Gardner beats Papelbon, BoSox in 10th; A-Rod ties Mantle with career HR No. 536

NEW YORK (AP) -- Brett Gardner's jersey was covered with dirt. So was the back of each pinstriped pants leg and the side of each dark blue sock.

Seven days into his major league career, the 24-year-old had singled home the winning run in the 10th inning. To beat the Boston Red Sox. On national television.

Derek Jeter, Mariano Rivera and the rest of the New York Yankees ran out on the field to congratulate him, and what remained of the sellout crowd of 54,922 demanded a curtain call.

"That's awesome. Something I'll remember for the rest of my life," he said Sunday night after the Yankees' 5-4 victory, which gained New York a four-game split. "It's definitely an unbelievable experience."

Alex Rodriguez hit his 536th homer, tying Yankees Hall of Famer Mickey Mantle for 13th on the career list with a second-inning drive against Tim Wakefield. Robinson Cano had a two-run triple in the seventh off Javier Lopez that tied it 4-4.

Cano singled off Jonathan Papelbon (3-3) leading off the 10th, making him 9-for-23 in July and raising his average to .252. Melky Cabrera sacrificed and pinch-hitter Wilson Betemit struck out.

Given the chance to start because of the shoulder injury that landed Johnny Damon on the disabled list for the first time, Gardner was just 1-for-18 before singling in the sixth on the first pitch after manager Joe Girardi's ejection. He scored on Jeter's single.

Against Papelbon, Gardner fouled off a pair of 0-2 pitches, took two balls and fouled off another pitch. He then sent a soft grounder up the middle on a splitter. Shortstop Alex Cora dived, but the ball kicked off his glove and into the outfield as Cano scored.

"I was talking to the ball. I was trying to talk it up the middle," Gardner said. "As soon as I saw him get some glove on it, I was like, 'Oh, no. He's going to knock it down.' But it squirted away."

New York remained a season-high nine games behind the first-place Rays before a two-game series at Tampa starting Tuesday. The Red Sox went 3-7 on a trip that included six one-run losses and dropped five games back of the Rays.

"Seems like that's what's going to happen if you're going to beat me this year: broken bat or find-your-way-through-the-infield somehow," Papelbon said. "I've got to be able to go out and get the first guy."

Rivera (3-3) had an eventful six-pitch ninth inning, then pitched a perfect 10th. Sean Casey hit a soft single to short center on Rivera's first pitch of the night, Coco Crisp sacrificed on the next and pinch-hitter Jason Varitek shattered his bat on the third, a comebacker that moved the runner to third base. Manny Ramirez then pinch-hit, and took three straight called strikes.

Bench coach Rob Thomson had gone to the mound before Ramirez batted, asking if the closer wanted to walk him.

"No reason to do that," Rivera said. "You just go at him. You have to trust what you have."

Ramirez, in a 2-for-19 slide, was given the night off with Joba Chamberlain starting. Boston manager Terry Francona said Ramirez has had trouble catching up with fastballs.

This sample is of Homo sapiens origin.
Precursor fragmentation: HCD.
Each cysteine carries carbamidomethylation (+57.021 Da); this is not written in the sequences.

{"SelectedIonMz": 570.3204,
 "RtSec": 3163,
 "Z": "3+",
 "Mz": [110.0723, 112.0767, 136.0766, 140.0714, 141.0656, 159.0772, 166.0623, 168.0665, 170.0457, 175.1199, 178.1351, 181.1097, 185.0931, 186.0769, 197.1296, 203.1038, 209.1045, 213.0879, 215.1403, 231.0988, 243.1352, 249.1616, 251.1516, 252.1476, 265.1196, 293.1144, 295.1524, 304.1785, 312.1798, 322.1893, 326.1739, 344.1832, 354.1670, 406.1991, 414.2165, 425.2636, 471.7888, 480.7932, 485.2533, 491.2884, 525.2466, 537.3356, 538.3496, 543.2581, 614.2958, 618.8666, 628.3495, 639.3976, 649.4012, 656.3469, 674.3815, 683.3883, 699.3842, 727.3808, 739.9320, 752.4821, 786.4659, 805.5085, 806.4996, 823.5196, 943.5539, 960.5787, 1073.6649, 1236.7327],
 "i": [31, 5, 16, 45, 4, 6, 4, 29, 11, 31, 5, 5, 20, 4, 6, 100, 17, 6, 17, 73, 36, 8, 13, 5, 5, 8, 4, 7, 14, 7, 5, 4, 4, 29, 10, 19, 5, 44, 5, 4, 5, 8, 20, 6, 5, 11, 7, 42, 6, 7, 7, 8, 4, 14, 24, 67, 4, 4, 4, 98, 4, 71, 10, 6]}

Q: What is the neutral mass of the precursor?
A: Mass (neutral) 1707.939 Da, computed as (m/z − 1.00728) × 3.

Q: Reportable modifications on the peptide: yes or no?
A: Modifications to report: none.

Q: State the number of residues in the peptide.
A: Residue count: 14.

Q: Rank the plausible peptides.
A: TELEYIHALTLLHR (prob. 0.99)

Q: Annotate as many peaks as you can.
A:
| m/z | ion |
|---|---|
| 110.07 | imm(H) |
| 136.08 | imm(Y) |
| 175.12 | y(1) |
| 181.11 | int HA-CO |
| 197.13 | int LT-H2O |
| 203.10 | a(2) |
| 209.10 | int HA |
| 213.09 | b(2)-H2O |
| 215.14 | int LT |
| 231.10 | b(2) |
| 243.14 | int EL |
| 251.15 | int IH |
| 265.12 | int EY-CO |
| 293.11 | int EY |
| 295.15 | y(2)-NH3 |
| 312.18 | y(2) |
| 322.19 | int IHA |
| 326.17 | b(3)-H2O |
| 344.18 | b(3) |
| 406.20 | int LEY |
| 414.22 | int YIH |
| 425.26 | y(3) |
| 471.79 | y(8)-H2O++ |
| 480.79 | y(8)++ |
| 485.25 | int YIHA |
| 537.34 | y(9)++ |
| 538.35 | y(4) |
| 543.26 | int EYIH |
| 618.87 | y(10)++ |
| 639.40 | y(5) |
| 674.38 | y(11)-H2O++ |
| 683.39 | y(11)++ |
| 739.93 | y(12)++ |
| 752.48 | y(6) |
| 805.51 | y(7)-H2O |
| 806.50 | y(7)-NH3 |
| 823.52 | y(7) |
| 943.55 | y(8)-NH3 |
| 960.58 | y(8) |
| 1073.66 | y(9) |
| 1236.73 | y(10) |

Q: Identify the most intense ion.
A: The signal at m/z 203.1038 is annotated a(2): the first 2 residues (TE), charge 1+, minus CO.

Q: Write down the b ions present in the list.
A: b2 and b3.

"Manny has been very un-Mannylike," Girardi said.

Girardi was ejected by plate umpire Laz Diaz for arguing a called strike to Gardner. New York has won both times the manager was tossed this year.

"I told the guys just to let me know when they want me to go," Girardi said, jokingly. "It seems to work pretty well. Just give me a sign."

Boston won't return to Yankee Stadium until its final regular-season series there, from Aug. 26-28. But many of the Red Sox will be back in a week. Seven Red Sox players were picked for the All-Star Game, and Boston's Terry Francona will manage the AL All-Stars on July 15.

Chamberlain, 1-0 with six no-decisions since joining the rotation on June 3, allowed three runs and four hits in six innings with five strikeouts and four walks. He had a one-hit shutout going into the fifth, but threw 36 pitches in the inning. One run scored on a wild pitch, with Kevin Youkilis sliding into the pitcher at the plate, and first-time All-Star Dustin Pedroia fought off an inside pitch and slapped it into right-center for a two-run single and 3-1 lead.

Youkilis shot a look at Chamberlain after pitch behind his thigh in sixth. Chamberlain was suspended for two games last August for throwing consecutive 98-99 mph pitches over Youkilis' head.

"He got two hits on two balls away, so we were going to try to, you know, throw it under his bat and try to run it under his hands. And it got away," Chamberlain said. "There was nothing behind it. I'm trying to get him out. He'd been on base two times. I don't want him to be on base again."

Youkilis seemed to think there was intent.

"What I want to say, I'm not going to say," was his reaction.

Game notes
Youkilis became Boston's fifth straight runner to be caught stealing when he was thrown out by C Jose Molina in the second. ... Gardner was the first Yankees player with a game-ending hit in his sixth game or earlier since Alfonso Soriano hit an 11th-inning solo homer to beat Tampa Bay in a 5-4, 11-inning win on Sept. 24, 1999, according to the Elias Sports Bureau. It was Soriano's sixth game.